Canadian country artist Whitney Rose gives her heart to Texas

We do indeed have our gems.

Perhaps more specifically rhinestones.

Canada has, over the past couple of years, produced some remarkable female country artists, who are torchbearers for the way it was done when it was done right and those who can take it into the future.

Artists such as Jess Moskaluke and Kira Isabella.  

Hell, even on a local level we can lay claim to some, including Lindsay Ell, Sykamore, Mariel Buckley, Maddison Krebs, Trinity Bradshaw, the good ladies of Nice Horse and the freshly-minted Calgarian Lindi Ortega.

Oh, and, a gem by another name, there’s also a Rose. Whitney Rose.

OK, technically, Rose isn’t local. In fact, the P.E.I.-born artist doesn’t even reside in this country any more, having relocated to the Lone Star State last year. 

But, should things in Trumpistan go a little more southerly for those who don’t have the stars and stripes tattooed on the soles of their feet, please know that the offer has been extended that she will, of course, be welcomed into our community with open arms and western hospitality.

“Well, thank you,” she says with a laugh from a stop in Toronto. 

“I don’t know if I could deal with the winters any more, though. Austin ruined me. I used to be pretty tough, but I haven’t gotten warm since we passed Detroit.”

Perhaps we can thaw her out when she hits town Saturday night for a show at the Commonwealth and her opening act, the aforementioned treasure Buckley, can help sway her by singing the praises of the city and its pretty exceptionally cool country scene.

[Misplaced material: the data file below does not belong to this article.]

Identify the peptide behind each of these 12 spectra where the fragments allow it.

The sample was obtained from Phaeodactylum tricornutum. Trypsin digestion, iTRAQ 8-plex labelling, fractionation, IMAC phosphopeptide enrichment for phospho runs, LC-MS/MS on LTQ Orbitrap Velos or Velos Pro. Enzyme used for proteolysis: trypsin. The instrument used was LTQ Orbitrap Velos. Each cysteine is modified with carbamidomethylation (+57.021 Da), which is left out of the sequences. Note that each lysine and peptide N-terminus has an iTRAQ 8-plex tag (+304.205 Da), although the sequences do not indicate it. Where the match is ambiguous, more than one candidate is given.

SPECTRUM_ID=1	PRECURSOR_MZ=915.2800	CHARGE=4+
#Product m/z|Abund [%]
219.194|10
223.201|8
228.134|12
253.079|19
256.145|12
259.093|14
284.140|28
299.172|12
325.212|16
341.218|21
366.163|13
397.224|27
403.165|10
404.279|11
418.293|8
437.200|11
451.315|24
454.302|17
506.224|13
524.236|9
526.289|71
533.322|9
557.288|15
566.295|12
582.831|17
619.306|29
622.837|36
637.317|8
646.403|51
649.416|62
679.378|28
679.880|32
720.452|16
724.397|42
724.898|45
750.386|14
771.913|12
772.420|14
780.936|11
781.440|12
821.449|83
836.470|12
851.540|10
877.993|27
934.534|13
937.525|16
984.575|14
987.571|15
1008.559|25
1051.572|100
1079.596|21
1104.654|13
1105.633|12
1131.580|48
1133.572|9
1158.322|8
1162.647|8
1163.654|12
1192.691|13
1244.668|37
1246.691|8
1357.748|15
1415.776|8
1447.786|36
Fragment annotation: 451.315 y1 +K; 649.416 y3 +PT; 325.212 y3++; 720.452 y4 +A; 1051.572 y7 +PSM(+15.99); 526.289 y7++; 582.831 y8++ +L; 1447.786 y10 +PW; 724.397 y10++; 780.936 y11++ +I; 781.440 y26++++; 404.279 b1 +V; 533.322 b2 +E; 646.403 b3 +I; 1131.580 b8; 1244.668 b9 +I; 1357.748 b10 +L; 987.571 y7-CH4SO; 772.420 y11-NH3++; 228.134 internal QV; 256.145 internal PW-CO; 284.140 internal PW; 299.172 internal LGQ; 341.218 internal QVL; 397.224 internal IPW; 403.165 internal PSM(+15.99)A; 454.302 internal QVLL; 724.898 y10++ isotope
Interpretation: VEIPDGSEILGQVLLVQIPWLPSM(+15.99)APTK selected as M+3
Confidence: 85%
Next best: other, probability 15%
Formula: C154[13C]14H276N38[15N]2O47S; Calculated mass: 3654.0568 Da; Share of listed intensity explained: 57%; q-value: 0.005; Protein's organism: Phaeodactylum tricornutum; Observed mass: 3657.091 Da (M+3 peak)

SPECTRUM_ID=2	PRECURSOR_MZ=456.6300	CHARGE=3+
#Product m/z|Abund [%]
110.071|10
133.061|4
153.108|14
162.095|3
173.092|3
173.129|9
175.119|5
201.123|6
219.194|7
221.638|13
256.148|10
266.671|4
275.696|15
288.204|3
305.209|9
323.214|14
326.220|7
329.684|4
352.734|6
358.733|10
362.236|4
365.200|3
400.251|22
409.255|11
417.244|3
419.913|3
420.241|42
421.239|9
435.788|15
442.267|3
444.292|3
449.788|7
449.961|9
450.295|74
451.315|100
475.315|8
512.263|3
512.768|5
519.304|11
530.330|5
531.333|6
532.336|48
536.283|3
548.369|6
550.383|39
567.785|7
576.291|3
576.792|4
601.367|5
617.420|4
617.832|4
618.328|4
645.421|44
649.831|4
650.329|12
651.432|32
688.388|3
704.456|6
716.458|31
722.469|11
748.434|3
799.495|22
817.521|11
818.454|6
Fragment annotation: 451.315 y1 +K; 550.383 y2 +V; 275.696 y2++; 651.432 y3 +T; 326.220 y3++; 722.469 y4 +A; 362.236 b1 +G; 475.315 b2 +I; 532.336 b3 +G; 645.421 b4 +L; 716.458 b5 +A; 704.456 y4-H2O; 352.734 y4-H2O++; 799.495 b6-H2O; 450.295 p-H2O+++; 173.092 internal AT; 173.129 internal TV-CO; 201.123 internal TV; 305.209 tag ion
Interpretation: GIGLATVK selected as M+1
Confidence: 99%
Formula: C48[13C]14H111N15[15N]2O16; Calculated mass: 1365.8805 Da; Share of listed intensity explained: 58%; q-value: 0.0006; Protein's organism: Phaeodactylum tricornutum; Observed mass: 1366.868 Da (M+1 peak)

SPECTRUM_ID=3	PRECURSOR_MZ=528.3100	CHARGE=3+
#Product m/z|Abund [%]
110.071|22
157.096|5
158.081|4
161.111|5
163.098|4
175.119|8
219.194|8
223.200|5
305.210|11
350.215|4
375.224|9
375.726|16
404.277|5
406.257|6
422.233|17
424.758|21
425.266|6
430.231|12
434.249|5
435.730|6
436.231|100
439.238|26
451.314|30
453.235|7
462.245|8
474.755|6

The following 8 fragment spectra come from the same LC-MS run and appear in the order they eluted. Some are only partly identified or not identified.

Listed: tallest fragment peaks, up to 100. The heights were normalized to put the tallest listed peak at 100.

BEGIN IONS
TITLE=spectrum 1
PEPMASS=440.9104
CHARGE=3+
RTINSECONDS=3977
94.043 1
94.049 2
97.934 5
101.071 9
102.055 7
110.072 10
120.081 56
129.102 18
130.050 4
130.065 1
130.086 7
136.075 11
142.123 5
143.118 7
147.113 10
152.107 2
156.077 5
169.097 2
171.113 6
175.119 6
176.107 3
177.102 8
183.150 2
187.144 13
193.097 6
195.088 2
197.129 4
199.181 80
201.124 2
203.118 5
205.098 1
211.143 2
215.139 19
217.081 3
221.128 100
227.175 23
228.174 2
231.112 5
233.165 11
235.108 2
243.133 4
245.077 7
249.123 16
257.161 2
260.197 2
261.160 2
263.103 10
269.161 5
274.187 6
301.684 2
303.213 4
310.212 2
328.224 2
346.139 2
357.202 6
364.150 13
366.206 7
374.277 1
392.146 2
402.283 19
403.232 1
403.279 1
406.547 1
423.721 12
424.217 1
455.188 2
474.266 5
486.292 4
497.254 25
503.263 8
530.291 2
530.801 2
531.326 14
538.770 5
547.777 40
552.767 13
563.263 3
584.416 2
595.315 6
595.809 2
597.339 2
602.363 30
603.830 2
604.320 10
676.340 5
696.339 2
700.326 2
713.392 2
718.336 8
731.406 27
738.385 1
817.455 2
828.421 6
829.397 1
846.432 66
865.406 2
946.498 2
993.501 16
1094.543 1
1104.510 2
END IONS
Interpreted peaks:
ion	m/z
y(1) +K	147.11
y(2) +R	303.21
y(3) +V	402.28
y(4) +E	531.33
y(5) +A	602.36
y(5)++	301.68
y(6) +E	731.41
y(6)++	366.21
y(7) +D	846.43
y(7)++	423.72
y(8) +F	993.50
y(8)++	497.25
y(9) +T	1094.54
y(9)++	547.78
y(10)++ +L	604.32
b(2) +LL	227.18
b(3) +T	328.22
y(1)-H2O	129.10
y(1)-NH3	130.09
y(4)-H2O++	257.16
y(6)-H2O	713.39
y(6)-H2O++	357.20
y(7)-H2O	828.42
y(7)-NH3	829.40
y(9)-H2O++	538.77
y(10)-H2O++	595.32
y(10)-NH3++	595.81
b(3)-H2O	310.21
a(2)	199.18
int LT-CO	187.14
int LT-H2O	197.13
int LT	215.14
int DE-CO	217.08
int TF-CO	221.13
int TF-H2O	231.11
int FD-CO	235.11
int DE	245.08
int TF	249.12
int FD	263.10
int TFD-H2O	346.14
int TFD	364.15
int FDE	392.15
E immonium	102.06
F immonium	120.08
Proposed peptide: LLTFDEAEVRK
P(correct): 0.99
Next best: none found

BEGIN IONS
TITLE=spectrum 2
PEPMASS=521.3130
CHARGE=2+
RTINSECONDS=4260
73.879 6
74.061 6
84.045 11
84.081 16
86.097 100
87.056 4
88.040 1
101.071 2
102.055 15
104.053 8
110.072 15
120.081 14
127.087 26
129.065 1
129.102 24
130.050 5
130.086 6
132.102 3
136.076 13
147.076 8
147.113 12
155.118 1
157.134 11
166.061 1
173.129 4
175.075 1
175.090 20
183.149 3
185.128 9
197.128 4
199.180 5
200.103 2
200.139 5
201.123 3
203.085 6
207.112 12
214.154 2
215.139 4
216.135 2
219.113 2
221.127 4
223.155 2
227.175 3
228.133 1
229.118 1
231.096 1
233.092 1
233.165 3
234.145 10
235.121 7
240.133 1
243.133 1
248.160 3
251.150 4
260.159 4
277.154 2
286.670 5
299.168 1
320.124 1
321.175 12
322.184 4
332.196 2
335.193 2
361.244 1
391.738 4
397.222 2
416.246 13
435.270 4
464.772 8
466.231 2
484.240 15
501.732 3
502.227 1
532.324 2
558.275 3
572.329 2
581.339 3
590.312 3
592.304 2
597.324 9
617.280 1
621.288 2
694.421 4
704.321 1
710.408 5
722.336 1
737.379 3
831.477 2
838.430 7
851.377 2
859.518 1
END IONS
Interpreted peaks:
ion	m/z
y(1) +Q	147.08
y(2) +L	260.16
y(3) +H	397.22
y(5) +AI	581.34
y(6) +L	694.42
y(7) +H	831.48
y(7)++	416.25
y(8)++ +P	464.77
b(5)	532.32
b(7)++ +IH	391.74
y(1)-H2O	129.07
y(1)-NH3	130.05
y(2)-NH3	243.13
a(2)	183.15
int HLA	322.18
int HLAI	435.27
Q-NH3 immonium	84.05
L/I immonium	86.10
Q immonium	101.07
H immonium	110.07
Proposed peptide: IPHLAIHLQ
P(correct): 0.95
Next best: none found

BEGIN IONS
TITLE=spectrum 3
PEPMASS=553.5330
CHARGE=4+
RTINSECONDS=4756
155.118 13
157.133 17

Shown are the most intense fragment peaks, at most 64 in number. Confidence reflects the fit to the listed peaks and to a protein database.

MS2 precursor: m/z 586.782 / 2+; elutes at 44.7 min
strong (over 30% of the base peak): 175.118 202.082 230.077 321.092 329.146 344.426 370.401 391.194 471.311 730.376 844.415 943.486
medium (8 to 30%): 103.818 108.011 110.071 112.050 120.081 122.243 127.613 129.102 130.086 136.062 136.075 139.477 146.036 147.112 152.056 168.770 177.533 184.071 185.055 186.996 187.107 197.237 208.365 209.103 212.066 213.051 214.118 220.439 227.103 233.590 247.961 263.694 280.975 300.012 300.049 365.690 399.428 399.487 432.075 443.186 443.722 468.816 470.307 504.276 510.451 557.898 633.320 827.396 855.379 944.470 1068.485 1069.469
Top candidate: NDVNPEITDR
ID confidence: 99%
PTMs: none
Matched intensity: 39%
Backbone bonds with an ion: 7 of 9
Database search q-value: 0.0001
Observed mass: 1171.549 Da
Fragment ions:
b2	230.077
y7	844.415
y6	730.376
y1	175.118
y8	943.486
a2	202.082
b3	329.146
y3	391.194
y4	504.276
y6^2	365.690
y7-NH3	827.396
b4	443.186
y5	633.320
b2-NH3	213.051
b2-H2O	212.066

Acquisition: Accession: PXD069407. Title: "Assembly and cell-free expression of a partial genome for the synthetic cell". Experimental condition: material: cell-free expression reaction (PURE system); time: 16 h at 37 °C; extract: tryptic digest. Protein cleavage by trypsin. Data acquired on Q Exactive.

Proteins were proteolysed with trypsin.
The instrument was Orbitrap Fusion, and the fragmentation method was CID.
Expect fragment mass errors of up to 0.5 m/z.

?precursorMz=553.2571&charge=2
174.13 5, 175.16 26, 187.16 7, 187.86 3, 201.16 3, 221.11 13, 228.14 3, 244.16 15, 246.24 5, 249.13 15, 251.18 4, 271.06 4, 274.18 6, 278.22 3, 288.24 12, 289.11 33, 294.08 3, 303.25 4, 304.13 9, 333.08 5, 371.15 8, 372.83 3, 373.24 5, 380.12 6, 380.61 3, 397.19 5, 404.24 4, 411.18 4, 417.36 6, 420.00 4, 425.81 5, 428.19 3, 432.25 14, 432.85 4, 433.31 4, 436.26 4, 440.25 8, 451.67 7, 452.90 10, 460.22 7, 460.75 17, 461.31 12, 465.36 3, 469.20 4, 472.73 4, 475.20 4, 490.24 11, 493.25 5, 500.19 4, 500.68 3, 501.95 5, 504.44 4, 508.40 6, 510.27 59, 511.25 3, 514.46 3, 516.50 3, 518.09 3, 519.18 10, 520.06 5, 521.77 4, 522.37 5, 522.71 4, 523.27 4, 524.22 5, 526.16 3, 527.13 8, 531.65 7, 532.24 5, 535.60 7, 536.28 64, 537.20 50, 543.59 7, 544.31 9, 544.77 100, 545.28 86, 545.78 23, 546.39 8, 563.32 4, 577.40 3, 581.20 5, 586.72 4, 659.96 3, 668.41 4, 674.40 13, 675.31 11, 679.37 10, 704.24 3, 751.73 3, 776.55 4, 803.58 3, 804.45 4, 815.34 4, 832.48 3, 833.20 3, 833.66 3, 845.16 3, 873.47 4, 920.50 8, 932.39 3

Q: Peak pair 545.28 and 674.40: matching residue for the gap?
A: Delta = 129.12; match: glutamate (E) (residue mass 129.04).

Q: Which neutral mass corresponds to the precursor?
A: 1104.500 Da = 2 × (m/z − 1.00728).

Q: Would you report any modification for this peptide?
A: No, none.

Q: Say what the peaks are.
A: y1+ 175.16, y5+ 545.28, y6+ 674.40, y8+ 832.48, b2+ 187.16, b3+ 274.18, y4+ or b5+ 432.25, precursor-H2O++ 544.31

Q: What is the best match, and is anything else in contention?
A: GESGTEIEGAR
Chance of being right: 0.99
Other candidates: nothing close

That said, it could be a fairly tough sell considering she’s already proclaimed her love for her new home and in a fairly permanent and public setting — her recently released six-song EP South Texas Suite.

The record is something of a stop-gap to slake the thirst of those who were intoxicated, justly, by her astoundingly wonderful 2015 release Heartbreaker of the Year and couldn’t wait for its full-length followup, which, due to the release schedule of her new label, Canuck roots homestead Six Shooter Records, meant that it wouldn’t arrive until near the end of the 12 months that make up this calendar.

With that marketing delay imposed on the record, which was recorded in Nashville with Heartbreaker’s helmsman, The Mavericks’ Raul Malo, Rose thought it would be fitting to return the warm embrace she immediately felt from her new community and “record tunes that were inspired by Texas, and Austin specifically, in Texas, so it made sense,” she says. “And basically my label gave me permission to go ahead and do it.

“When all of this was happening I’d been living in Austin for a few months and I had all of these new tunes and I was really in the music scene there and, um, really falling in love with Austin.

“So it kind of wrote itself.”

Well, she wrote it and produced it — the latter which she calls “challenging and exciting” — but it was informed almost entirely from the area, its music, its vibe and the players who took her in.